Another way to record yourself would be to use VR motion tracking suits and having your call in a VR world. This would be relatively easier to achieve in the technical sense, but I don’t see too many people frequently using this, since putting one on and removing it just for a call or two will be too much of a hassle to use too often. Also while the suit can pick up your gestures and motion, it won’t be able to track facial expressions, which as I’d imagine, are one of it’s greatest drawbacks. It could be used by gamers and enthusiasts to meet friends, but you’d likely need to use a virtual avatar, rather than appear as you are. BCIs are more difficult on the technical side of things, but if all users needed to do to use this was to just put on a helmet, I can see most people picking this over motion-tracking suits.
For the BCI technique, a lot also depends on the scanning tech used to create the initial model of the person, and the state of realism that technology can produce. Games nowadays are very realistic but you can still tell it's a game, in part due to their animations and movements just not being as smooth or flowing as well as the real world. I’m not sure how many people feel this, but no matter how realistic games look, the movements of the characters still feel artificial and puppet-like. With brain data + deep learning, I expect this to get better in time.
Now even if this all were to work, you still require an external apparatus of two different items, sitting on your head and face. It's still not as free as the system displayed in Metal Gear. That is, until...
Brain Computer Interfaces (Implant, Invasive, Bidirectional)
This is where truly futuristic systems can come into play. You can now lose both the helmet and the glasses; everything is implanted under the scalp. Your neural data is read and the data of your contact is projected straight to your visual cortex. This is the ultimate teleconferencing experience, hands-free, mobile, and thought-controlled. With this, you can also move up a step from AR and start meeting in entirely VR worlds without the need for suits or extra motion tracking hardware.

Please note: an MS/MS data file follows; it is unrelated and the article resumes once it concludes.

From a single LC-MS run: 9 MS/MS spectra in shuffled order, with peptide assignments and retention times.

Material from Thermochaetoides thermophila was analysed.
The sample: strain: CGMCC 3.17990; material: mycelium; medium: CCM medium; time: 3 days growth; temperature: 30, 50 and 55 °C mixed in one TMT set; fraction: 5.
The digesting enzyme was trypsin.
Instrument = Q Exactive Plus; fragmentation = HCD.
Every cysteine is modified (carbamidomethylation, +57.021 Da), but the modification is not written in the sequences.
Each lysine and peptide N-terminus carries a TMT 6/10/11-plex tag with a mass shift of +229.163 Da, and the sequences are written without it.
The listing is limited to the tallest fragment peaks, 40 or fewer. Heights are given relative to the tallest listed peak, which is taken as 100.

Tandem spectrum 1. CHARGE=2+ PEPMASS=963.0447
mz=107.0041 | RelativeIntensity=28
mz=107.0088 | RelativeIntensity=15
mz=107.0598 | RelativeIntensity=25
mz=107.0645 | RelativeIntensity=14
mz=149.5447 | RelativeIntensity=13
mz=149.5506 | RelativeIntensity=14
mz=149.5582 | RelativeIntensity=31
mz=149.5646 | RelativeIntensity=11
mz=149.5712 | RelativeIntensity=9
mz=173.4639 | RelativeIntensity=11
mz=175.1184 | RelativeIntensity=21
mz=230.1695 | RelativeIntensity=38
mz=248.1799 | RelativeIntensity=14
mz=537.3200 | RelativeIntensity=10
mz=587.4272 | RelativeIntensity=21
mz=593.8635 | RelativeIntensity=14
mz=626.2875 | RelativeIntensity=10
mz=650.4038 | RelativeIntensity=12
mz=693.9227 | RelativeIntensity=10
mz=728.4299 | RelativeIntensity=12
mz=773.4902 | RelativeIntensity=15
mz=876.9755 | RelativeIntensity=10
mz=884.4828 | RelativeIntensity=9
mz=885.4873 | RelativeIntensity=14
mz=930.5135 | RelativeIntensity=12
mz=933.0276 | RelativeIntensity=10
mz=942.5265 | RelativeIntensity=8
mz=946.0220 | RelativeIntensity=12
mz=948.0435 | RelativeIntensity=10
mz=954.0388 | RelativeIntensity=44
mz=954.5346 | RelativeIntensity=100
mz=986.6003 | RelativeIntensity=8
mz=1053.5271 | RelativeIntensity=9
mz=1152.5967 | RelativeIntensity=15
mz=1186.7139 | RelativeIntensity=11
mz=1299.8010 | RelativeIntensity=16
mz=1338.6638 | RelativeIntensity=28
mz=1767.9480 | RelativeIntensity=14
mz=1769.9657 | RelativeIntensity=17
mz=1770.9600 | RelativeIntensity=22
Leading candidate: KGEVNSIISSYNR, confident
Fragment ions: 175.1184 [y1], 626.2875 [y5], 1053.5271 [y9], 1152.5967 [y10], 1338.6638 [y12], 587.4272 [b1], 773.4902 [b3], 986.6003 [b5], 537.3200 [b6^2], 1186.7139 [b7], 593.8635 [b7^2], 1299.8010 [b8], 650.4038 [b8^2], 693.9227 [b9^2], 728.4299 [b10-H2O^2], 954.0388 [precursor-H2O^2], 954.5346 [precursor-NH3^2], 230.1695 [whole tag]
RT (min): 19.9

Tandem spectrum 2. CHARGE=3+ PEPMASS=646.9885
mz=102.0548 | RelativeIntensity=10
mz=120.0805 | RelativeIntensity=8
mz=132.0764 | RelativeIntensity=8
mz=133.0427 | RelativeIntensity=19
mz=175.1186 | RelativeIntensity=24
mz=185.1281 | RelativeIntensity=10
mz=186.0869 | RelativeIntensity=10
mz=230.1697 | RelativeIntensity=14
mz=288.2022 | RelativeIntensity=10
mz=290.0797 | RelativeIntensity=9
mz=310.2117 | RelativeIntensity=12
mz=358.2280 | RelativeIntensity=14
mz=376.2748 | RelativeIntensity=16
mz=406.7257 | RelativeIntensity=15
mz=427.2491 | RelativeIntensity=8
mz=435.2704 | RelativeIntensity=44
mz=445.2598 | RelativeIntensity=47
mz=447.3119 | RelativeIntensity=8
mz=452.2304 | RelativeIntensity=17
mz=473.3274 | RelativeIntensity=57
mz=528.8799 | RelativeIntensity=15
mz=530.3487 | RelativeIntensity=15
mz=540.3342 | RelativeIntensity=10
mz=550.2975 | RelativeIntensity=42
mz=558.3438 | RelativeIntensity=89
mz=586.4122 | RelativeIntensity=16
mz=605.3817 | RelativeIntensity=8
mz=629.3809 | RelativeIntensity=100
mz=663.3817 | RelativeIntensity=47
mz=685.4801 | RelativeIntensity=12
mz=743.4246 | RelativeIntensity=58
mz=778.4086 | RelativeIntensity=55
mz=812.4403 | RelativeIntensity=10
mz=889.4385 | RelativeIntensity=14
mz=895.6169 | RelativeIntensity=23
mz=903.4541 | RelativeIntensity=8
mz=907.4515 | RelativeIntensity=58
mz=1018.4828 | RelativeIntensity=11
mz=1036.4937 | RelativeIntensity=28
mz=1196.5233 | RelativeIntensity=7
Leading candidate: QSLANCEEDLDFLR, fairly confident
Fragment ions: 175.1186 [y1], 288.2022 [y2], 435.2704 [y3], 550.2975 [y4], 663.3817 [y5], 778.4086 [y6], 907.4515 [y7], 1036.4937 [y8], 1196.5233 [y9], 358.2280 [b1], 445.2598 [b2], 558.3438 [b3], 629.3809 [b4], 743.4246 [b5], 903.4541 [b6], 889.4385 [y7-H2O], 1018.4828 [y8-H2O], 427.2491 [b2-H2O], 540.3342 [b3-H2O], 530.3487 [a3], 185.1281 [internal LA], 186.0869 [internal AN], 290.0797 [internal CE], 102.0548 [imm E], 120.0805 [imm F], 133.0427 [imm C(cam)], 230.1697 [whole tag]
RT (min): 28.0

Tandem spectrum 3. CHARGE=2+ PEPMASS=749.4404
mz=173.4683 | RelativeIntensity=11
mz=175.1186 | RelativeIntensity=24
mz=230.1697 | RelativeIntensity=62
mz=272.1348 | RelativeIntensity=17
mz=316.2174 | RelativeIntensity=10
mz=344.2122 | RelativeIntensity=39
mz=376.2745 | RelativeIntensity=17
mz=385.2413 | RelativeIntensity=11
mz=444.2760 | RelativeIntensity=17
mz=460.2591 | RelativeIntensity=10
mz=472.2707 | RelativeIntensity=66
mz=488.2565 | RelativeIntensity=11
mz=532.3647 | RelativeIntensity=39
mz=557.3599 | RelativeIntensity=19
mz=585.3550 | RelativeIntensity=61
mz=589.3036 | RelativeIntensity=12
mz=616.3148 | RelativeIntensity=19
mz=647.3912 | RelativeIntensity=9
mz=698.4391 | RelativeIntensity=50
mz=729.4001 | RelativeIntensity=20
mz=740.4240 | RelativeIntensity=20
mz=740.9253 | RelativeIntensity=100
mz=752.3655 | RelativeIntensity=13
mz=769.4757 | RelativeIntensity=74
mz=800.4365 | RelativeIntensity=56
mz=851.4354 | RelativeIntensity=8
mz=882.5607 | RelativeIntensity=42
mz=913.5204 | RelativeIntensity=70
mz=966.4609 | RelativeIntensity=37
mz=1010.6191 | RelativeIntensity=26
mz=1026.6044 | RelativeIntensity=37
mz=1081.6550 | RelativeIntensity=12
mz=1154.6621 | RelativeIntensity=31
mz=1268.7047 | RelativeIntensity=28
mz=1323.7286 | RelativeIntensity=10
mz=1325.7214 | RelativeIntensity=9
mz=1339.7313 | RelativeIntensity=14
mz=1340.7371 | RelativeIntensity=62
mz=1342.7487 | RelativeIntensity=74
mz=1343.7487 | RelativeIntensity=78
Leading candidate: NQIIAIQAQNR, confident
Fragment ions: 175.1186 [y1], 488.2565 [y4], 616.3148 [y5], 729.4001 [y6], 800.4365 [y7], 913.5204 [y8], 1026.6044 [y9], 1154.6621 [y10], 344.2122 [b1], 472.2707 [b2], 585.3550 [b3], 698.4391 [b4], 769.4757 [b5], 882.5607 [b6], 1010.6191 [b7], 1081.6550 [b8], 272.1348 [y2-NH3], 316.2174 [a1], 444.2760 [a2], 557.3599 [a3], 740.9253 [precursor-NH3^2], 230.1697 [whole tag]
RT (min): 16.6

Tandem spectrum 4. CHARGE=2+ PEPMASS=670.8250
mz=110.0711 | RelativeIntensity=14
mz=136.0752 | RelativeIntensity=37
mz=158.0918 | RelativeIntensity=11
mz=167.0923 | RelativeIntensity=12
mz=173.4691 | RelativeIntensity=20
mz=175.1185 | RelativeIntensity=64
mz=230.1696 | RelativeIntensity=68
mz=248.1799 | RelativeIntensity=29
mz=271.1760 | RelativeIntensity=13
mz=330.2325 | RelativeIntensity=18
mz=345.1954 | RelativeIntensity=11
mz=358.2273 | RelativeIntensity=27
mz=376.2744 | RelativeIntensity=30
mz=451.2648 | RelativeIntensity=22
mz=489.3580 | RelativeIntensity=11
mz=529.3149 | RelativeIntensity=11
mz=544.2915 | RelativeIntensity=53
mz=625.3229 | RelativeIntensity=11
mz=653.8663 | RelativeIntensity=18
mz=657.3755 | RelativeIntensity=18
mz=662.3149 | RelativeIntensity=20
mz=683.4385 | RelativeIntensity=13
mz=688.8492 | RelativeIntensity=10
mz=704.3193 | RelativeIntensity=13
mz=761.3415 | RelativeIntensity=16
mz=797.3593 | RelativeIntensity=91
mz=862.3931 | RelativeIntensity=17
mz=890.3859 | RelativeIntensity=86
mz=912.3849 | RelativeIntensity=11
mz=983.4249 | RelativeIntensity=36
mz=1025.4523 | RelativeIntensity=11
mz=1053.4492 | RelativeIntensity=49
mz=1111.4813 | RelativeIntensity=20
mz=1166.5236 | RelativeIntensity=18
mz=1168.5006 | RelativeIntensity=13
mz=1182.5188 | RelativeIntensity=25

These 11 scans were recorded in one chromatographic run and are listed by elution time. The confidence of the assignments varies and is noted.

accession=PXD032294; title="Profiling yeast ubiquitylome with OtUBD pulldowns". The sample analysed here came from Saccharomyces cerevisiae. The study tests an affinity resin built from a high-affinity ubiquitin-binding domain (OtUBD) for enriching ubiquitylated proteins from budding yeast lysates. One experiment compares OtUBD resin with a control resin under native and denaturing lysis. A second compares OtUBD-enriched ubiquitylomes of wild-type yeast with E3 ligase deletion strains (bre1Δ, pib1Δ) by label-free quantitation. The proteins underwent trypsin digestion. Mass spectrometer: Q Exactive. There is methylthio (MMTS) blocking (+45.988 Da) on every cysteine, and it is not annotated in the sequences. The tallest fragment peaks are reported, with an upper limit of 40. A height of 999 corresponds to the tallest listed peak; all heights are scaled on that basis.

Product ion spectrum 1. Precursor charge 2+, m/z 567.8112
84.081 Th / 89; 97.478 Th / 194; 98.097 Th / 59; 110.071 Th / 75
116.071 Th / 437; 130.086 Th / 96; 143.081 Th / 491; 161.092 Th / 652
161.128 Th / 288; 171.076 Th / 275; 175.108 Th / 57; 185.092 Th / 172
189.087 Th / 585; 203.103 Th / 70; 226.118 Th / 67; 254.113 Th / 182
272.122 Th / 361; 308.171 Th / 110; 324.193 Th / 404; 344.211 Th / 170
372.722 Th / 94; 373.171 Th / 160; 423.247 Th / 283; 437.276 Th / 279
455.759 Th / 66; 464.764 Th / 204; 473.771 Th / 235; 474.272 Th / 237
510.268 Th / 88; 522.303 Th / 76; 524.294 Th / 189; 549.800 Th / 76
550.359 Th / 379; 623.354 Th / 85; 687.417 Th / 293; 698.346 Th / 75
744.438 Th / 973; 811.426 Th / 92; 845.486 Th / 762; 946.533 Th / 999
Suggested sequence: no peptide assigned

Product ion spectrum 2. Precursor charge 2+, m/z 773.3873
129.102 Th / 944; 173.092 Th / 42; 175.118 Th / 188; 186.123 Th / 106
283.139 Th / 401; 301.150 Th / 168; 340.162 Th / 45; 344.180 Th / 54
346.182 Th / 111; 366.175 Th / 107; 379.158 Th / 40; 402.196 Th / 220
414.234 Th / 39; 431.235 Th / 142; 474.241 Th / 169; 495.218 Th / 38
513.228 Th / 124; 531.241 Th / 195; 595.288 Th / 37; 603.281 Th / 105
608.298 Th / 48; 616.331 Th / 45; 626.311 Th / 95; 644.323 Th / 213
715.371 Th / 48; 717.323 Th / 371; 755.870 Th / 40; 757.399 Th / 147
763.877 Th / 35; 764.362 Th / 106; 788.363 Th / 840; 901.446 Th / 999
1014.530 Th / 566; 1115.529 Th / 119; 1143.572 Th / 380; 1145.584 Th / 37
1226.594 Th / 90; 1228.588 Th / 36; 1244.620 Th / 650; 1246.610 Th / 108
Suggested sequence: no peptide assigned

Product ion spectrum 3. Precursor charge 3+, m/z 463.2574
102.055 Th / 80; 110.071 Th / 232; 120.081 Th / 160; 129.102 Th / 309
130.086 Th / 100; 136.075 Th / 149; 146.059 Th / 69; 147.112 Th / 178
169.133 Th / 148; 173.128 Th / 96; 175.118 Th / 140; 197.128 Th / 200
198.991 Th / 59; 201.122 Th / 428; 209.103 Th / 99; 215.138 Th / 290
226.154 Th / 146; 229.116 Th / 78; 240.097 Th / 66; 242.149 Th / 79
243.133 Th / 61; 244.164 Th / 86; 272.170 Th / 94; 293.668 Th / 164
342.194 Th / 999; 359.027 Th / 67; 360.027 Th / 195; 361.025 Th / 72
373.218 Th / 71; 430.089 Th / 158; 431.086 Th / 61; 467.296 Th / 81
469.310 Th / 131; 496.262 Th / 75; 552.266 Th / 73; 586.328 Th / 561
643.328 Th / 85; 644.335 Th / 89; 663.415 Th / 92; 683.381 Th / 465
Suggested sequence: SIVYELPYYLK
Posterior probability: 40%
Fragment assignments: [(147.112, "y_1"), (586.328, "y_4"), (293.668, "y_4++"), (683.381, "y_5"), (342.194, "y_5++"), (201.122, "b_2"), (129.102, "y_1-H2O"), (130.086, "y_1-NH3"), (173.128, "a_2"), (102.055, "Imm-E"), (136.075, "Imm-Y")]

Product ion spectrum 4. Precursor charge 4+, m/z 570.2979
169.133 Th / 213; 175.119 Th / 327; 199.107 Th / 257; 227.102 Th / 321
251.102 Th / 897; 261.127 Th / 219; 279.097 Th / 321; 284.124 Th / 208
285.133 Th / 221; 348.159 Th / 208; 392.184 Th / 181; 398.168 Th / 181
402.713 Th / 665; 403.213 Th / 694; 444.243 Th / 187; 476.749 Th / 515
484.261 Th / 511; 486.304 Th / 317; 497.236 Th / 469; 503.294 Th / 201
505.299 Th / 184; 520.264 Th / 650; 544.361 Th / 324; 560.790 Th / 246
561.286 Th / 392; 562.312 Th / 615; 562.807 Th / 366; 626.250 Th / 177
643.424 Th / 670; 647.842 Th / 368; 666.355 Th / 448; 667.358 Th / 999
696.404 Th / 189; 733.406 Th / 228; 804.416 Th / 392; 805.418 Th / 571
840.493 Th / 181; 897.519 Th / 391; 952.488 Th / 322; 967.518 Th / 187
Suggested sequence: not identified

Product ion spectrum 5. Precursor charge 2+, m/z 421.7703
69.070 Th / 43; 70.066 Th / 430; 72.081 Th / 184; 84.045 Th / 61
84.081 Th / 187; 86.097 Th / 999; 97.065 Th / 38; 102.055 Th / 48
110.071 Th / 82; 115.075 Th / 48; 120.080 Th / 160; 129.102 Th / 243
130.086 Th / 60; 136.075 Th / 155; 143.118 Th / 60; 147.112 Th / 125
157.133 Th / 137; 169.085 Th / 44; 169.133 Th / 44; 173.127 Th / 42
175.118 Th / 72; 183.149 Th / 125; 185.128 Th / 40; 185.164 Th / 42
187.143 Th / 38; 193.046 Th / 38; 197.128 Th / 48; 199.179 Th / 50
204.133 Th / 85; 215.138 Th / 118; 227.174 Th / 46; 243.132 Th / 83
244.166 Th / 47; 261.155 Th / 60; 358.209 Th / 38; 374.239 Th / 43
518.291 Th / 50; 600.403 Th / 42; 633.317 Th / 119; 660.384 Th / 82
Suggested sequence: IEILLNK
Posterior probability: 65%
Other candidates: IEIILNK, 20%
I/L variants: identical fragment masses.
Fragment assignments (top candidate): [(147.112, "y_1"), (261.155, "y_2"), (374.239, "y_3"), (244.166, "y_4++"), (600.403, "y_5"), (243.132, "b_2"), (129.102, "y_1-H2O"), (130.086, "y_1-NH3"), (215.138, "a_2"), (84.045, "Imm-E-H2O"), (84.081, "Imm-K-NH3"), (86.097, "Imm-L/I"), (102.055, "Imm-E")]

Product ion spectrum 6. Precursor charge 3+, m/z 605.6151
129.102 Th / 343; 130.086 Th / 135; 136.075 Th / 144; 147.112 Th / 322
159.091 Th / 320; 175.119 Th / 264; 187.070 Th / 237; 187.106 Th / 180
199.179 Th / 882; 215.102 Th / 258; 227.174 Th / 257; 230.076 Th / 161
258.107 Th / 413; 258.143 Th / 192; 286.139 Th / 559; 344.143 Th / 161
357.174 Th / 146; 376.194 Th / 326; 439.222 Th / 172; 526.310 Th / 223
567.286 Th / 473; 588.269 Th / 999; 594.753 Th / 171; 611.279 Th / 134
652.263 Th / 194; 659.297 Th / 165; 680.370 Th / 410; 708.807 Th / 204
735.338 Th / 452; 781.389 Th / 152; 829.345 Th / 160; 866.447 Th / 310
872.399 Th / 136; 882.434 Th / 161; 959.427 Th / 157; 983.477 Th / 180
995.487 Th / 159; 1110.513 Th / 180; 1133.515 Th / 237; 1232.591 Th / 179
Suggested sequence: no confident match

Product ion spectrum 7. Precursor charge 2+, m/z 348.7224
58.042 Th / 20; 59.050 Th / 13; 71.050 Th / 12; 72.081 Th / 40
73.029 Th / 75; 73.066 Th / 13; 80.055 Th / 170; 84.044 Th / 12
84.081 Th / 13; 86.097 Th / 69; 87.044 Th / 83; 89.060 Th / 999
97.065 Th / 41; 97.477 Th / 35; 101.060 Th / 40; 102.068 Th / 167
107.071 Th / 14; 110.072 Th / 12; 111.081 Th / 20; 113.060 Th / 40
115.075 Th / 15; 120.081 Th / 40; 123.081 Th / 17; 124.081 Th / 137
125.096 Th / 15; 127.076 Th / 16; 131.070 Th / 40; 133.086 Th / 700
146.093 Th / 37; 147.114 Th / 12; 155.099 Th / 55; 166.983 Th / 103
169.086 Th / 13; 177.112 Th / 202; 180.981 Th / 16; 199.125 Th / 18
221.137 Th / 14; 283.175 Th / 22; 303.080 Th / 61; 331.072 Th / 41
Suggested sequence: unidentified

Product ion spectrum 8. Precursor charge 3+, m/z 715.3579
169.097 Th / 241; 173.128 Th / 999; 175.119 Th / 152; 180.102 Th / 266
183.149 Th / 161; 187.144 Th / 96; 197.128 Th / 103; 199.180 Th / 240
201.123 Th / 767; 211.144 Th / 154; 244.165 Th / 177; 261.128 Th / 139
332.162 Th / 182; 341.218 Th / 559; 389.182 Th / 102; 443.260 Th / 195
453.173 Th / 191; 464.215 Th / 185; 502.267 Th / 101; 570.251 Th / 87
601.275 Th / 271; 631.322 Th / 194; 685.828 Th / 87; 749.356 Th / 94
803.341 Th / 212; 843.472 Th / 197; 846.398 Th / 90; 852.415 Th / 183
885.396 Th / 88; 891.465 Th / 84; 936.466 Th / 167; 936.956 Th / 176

Sadly, we have a ways to go until this is feasible, unlike my previous scenario with non-invasives combined with AR glasses, which should be possible in the near-future.
What do you think?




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I don't think you need a BCI to solve the problem of how your body is oriented, or how you look.  Other sensors are perfectly able to infer all of that.  In fact, Facebook has been working on this:


Use an extra camera or two, or maybe some other sensors (like an accelerometer or two), and you should be able to make an accurate representation of the whole body.


What BCIs would be good for is communicating to the other person what you are thinking; and, also, controlling the operating system effortlessly, just from thinking (e.g. if you think the display is too dark, just think that you want it lighter and it happens).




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Oh, wow. I wasn't aware of that, it looks really promising. If you can capture your facial expressions, along with the position and movements of your body, then sending them over to other people, who can then use them to project you in their AR-environment shouldn't be too hard. 
If you have something like this, I wonder if you'd even want a BCI just to make a call. This is because you'd need a separate helmet on your head, in addition to the AR/VR headset shown here, so you'd probably want to go for one or the other, especially if you're using this on the fly. That is, until they find a way to slim down the headset design into glasses.

Also tagged with one or more of these keywords: internetvirtual reality, augmented reality, hologram, BCI, smart glasses, ar glasses, holograms